On the readout side of the SLM, a laser 14 generates a coherent laser beam 16 which is transmitted through a beam splitter 18 to another beam splitter 20. From there the beam is divided into a readout beam 22 which is directed onto the opposite side of the SLM from the input beam 8, and a reference beam 24 which is reflected off a mirror 26 back to beam splitter 20. (Split portions of the beam which are not used in the system are not shown in FIG. 1.) The dimensions of readout beam 22 match those of input beam 8. The readout beam is directed onto the SLM in-line with the input beam, so that the intensity modulation on each pixel of the input beam is transferred as a phase modulation onto a corresponding pixel of the readout beam. If the input beam 8 operates by scanning across the input side of the SLM, the scan frame time must be appreciably faster than the SLM response time.
A cross-section of the reference beam 24 would reveal a plane wave, with all of the pixels mutually in-phase. By contrast, each pixel of the readout beam after processing by the SLM will have an individual phase adjustment determined by the optical intensity of the corresponding pixel in the input beam. Thus, each pixel in the reflected readout beam will generally be out-of-phase with the corresponding pixel in the reflected reference beam. The readout and reference beams are both reflected back to beam splitter 20, which combines the two beams; each pixel of the reflected readout beam is superimposed on the corresponding pixel of the reflected reference beam. The two beams are thus combined into an output beam 28, and a feedback beam 30 which travels back along the path of the original laser beam to beam splitter 18. Since the reference beam is coherent and the reflected readout beam has only a modulated deviation from pure coherency, each pixel in the output and feedback beams will exhibit an interference pattern determined by the phase difference between the reference and readout beams at that pixel. The combination of laser 14, beam splitter 20, SLM 10 and reflector 26 thus form an interferometer which produces the spatially modulated output and feedback beams. Since the optical intensity at each pixel in the output beam varies with the interference pattern in that pixel which in turn is a function of the spatial phase modulation applied to the readout beam by the SLM, a proper design of the interferometer will result in a conversion from noncoherent input beam 8 to generally coherent output beam 28, with an approximately linear intensity-to-intensity transfer function, and a minimal residual parasitic phase modulation.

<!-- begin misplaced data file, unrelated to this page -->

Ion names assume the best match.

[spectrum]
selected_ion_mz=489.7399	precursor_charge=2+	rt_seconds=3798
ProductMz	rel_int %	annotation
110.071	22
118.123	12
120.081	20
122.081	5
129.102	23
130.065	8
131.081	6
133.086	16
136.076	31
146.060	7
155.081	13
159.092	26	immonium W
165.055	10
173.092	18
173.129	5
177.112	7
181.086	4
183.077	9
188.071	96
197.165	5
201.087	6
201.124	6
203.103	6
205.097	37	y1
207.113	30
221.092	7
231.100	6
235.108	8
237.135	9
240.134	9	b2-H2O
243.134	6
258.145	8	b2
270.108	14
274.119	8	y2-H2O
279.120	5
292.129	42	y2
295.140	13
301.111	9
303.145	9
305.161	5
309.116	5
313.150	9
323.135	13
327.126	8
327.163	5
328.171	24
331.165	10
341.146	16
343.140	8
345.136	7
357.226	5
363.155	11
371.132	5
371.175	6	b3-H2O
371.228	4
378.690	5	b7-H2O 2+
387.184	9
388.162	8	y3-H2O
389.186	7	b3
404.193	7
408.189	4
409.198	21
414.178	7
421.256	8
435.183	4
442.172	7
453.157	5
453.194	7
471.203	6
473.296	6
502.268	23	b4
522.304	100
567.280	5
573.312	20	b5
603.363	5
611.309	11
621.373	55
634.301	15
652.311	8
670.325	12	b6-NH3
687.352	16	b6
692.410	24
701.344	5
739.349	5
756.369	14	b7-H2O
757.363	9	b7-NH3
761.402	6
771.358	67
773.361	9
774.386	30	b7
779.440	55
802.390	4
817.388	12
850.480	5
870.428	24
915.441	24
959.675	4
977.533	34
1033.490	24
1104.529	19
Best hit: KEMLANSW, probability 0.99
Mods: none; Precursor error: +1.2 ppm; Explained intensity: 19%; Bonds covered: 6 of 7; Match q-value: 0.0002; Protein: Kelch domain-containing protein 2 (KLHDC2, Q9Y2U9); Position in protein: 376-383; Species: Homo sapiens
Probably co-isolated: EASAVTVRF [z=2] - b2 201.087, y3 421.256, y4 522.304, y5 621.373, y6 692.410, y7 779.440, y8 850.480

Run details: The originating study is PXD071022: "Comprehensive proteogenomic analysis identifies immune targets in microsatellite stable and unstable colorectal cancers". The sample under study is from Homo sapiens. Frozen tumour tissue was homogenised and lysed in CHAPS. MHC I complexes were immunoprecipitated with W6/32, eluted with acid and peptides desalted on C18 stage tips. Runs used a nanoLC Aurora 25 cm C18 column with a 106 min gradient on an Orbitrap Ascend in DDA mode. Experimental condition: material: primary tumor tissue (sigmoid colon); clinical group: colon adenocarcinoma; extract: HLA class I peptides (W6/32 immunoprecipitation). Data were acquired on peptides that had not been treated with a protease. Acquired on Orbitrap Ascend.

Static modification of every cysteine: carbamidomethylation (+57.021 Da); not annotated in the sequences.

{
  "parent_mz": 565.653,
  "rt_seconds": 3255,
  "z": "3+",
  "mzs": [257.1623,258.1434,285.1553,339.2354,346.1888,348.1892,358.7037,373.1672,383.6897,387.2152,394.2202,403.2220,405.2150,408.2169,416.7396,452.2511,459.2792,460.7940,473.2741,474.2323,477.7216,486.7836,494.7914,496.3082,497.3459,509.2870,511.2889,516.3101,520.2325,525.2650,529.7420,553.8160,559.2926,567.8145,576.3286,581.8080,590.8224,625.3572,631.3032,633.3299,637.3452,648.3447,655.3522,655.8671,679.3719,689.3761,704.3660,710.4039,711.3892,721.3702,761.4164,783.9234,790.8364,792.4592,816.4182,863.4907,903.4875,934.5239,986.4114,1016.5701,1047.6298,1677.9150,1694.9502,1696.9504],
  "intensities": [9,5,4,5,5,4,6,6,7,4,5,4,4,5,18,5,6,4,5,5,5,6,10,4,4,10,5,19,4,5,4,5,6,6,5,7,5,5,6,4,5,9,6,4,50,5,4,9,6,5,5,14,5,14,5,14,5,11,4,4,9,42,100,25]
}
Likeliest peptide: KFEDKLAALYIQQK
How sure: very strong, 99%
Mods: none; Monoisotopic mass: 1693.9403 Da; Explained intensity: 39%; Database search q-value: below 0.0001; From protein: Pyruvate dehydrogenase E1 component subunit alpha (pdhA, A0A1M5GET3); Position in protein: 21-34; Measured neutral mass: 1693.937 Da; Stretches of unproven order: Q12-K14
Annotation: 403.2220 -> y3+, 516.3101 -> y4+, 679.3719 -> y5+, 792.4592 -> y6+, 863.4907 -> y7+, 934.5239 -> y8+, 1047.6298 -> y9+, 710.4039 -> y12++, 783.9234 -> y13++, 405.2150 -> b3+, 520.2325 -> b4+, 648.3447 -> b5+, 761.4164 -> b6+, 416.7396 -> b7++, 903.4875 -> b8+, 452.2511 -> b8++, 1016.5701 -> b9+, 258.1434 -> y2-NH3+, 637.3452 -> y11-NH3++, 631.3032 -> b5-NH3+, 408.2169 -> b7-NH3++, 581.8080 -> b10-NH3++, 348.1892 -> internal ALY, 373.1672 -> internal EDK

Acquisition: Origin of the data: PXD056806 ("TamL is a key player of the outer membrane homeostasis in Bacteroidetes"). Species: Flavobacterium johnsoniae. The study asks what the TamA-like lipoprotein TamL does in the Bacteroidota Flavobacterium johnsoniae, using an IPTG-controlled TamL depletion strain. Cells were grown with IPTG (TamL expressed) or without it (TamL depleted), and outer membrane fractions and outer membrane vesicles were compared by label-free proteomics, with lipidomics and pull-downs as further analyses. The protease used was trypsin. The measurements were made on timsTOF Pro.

To ensure that the intensity of the output beam goes up for increases in the input beam intensity, and vice versa, the SLM 10 and reflector 26 are positioned relative to beam splitter 20 to establish either an approximately 90° or -90° phase differential between the reflected readout and reference beams, depending upon whether the SLM is inverting (negative readout phase shift for positive input intensity variations) or non-inverting. The SLM and the write in intensities produced by the CRT are selected to produce a phase shift variation out of the SLM falling between 60° and 120° as illustrated in FIG. 3. This linearizes the interferemeter output changes resulting from a given phase change produced by the SLM, as illustrated in FIG. 3. To produce the 90° phase shift, the round trip distance between beam splitter 20 and SLM 10 should differ from the round trip distance between beam splitter 20 and reflector 26 by 1/4 the wavelength of the laser beam, plus any integer multiple of the wavelength. Stated another way, the distance between the beam splitter and SLM should differ from the distance between the beam splitter and reflector by 1/8 the laser wavelength, plus a half-integer multiple of the wavelength.